by The Deity
I play violin.
Until a couple years ago, I said, “I used to play violin.”
I thought my monthly crack of the case meant I no longer played violin. No one ever hears me play anymore. I make all sorts of mistakes. My fingers move slower than they did two decades ago when I learned by ear. My right hand lacks rhythm. In summation, I’m no longer very good.
So I told others over drinks or during ice breakers that I used to play in a quartet. I used to play in youth orchestras and attend summer camp for string instruments. I used to bargain for fewer minutes of practice time with my mother. I used to play violin.
It wasn’t until I was in an Irish pub with a group of people who loved music for its own sake that I comprehended my foolishness. I was handed a violin and asked to play. And I did. It was far from perfect, but in that moment I felt whole again. I remembered the transcendent feeling of resolving a chord progression; the physicality of simultaneously hearing and playing; the eagerness of finishing and starting again.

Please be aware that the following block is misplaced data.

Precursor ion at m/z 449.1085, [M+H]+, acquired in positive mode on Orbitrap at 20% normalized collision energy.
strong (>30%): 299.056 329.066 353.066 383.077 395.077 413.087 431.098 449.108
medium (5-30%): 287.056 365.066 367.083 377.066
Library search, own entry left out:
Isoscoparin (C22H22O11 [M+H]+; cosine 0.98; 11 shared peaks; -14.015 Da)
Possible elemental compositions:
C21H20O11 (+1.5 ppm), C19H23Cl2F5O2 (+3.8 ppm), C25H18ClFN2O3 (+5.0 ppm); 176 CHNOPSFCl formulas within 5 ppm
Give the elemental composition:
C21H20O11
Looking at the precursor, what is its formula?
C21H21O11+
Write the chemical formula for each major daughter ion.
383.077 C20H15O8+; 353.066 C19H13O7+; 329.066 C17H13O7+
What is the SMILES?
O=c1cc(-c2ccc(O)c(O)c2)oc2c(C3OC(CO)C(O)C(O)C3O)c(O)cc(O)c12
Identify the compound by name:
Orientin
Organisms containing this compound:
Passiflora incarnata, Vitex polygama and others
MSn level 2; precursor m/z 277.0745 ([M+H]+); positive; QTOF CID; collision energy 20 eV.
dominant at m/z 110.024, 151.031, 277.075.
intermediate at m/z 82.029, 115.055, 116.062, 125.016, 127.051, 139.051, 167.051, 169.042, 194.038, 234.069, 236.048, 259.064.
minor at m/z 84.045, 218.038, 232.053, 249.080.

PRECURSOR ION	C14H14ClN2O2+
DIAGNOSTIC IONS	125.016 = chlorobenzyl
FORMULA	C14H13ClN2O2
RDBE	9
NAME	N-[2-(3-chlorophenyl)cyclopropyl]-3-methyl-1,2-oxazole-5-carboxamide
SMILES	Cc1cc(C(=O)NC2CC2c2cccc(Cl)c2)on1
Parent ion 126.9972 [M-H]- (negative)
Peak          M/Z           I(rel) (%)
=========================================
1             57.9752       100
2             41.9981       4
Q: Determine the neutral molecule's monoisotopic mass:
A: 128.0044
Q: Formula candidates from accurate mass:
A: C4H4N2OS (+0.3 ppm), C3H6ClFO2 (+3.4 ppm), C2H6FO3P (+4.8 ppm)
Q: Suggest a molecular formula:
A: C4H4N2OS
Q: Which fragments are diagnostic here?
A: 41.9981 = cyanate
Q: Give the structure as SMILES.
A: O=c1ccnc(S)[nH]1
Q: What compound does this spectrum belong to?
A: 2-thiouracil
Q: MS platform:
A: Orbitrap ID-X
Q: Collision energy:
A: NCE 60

Amateurism is a joy. Doing something for the joy it gives you is a worthwhile pursuit.